Special operations from deep space
We delegate foreign policy and international relations to governments but there are disadvantages to this.
Governments are not mandated to take radical steps. Their contact with real life at ground level is weak. They are subject to pressures from public opinion, vested interests, media, other governments, hidden agendas, institutional rules and quirks of political fate.
Diplomacy and globalisation have gone over the heads of the majority of the world's citizens. An enormous disjuncture has thus arisen between diplomatic levels and 'the street'. Things get decided without public debate - including declaration of war.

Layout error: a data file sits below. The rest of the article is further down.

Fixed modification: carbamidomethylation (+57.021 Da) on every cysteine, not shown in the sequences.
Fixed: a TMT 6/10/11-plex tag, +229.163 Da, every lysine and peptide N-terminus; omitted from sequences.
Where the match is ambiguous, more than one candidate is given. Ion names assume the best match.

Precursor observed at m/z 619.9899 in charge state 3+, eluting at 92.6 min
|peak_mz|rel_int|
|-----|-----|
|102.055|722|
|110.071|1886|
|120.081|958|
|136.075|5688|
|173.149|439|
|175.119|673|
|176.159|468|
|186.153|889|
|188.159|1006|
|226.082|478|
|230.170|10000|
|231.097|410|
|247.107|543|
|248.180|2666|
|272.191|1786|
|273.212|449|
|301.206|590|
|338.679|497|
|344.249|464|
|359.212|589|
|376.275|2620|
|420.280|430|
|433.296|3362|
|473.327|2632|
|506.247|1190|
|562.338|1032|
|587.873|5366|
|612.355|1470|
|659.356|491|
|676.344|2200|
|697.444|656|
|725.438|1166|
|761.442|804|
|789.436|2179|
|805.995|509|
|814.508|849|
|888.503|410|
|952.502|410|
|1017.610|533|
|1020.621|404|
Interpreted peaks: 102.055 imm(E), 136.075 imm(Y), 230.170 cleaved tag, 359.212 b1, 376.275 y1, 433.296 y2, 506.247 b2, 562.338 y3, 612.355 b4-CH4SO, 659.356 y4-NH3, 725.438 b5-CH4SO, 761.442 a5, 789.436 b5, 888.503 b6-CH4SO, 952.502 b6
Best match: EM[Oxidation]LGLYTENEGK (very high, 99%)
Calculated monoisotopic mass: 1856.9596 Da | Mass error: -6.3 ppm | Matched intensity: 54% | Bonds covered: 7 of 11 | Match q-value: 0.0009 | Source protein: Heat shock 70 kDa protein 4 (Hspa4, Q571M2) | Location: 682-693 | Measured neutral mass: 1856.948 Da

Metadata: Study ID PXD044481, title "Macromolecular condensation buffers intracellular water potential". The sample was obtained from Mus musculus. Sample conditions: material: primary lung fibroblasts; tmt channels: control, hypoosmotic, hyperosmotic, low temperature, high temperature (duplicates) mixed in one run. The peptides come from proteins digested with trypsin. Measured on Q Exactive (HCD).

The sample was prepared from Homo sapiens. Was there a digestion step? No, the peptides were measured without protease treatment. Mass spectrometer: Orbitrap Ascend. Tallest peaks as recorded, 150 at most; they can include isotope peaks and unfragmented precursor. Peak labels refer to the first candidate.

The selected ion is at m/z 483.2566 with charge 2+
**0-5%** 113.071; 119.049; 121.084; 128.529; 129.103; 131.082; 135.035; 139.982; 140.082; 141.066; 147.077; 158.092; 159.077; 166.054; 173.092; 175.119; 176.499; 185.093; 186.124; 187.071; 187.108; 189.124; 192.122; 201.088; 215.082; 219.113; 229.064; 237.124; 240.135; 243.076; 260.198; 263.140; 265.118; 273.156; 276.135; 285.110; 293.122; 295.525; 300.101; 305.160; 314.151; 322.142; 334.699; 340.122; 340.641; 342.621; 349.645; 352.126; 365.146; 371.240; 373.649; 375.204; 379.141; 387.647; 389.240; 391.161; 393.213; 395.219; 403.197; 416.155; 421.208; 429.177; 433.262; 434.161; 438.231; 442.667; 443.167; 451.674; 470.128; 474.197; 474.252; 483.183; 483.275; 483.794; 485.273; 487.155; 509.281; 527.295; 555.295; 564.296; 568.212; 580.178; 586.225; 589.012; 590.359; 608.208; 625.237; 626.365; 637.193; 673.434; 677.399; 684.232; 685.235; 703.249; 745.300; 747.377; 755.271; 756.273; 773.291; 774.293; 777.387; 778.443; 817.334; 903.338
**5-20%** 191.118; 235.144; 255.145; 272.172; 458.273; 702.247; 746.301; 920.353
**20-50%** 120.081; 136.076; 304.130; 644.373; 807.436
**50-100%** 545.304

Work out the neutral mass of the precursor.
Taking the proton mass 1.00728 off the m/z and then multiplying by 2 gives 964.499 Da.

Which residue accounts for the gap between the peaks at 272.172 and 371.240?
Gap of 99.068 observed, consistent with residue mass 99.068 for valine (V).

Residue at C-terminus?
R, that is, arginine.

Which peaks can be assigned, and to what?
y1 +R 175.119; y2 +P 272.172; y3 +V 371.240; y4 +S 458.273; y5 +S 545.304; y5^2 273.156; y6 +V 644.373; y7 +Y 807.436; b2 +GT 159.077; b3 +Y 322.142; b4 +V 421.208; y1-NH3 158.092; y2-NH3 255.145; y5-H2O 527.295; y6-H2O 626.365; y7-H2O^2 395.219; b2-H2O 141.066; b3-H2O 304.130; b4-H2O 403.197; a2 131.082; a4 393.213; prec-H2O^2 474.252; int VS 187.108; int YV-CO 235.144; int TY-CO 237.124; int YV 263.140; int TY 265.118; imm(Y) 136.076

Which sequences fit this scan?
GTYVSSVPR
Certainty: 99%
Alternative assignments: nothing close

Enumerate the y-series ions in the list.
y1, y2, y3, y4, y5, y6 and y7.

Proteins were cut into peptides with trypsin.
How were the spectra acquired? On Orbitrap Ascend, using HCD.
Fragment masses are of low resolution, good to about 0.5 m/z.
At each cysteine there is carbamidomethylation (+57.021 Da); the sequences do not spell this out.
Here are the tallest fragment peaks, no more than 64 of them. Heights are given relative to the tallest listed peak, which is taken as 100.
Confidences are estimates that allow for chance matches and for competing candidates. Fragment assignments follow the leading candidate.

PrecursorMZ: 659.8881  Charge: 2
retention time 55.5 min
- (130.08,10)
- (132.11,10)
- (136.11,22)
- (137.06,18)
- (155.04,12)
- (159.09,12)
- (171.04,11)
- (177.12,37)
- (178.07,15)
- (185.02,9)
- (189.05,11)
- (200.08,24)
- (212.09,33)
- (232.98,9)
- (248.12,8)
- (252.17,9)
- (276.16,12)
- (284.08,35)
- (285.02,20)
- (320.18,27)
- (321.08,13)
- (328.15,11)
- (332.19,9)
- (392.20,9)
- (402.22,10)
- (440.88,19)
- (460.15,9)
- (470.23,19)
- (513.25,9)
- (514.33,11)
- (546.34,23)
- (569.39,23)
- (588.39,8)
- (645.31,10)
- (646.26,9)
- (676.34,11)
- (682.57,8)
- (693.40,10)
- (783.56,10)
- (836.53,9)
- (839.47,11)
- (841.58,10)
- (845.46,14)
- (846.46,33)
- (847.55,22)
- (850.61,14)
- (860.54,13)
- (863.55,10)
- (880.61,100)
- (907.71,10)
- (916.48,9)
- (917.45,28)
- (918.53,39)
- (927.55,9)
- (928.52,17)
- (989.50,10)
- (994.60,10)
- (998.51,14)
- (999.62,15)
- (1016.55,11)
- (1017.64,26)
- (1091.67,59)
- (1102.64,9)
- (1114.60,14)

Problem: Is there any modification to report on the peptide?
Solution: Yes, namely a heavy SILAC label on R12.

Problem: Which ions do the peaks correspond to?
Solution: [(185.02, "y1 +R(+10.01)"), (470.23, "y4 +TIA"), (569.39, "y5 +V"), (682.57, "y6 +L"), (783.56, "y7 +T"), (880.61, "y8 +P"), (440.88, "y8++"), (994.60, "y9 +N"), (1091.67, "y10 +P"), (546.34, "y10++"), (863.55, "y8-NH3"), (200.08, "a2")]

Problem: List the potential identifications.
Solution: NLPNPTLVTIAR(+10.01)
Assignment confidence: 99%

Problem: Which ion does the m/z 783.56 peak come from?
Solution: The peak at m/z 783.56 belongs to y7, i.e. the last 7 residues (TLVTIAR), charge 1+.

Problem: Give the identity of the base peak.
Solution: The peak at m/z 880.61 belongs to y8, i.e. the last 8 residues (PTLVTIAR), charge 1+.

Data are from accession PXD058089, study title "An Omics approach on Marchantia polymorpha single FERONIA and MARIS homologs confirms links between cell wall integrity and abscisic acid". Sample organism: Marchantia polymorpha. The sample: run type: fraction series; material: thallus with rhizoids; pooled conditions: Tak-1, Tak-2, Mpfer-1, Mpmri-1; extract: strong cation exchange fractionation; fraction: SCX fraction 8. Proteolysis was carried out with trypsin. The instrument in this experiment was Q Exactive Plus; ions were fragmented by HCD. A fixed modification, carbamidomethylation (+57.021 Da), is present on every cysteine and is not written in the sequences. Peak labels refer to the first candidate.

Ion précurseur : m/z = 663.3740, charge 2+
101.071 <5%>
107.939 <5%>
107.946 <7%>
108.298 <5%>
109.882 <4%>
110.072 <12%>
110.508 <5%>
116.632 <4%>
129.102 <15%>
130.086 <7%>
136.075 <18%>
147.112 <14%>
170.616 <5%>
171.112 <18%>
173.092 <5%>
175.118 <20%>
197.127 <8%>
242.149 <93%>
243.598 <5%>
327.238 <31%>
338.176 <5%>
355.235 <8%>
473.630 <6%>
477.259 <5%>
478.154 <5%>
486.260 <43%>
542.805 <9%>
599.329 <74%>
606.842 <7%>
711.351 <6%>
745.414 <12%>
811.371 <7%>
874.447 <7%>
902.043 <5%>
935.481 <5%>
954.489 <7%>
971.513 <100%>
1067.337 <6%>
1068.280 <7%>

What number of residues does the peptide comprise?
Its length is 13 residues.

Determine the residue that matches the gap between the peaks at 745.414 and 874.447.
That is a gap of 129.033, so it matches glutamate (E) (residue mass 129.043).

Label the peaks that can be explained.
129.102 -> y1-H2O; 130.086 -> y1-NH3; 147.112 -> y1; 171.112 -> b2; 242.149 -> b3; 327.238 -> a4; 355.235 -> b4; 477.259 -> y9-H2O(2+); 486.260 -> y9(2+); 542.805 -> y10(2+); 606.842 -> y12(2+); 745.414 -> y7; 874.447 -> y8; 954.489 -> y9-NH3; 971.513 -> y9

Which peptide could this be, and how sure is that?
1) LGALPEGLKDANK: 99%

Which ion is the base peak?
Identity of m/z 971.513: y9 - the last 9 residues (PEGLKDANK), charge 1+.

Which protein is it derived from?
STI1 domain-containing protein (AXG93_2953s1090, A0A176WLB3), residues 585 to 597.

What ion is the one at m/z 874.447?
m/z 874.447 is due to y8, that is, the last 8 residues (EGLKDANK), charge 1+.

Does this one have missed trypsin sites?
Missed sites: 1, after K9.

Sometimes situations call for us to oppose governments, institutions, public figures or the law. This is valuable and necessary when called for but, underneath, something more is needed, beyond campaigning and protest.
Governments and institutions tend to further their own viewpoint because there is a relative vacuum of consensual clarity and commonality between people at ground level.
People-to-people levels of contact across borders and continents can be weak. Thus by default, power is thus handed to governments and institutions.
This chapter is all about ways of counter-balancing institutional dominance by participating in international relations. Citizen diplomacy means people-to-people contact, while complementary diplomacy means international engagement of a deeper and more healing kind.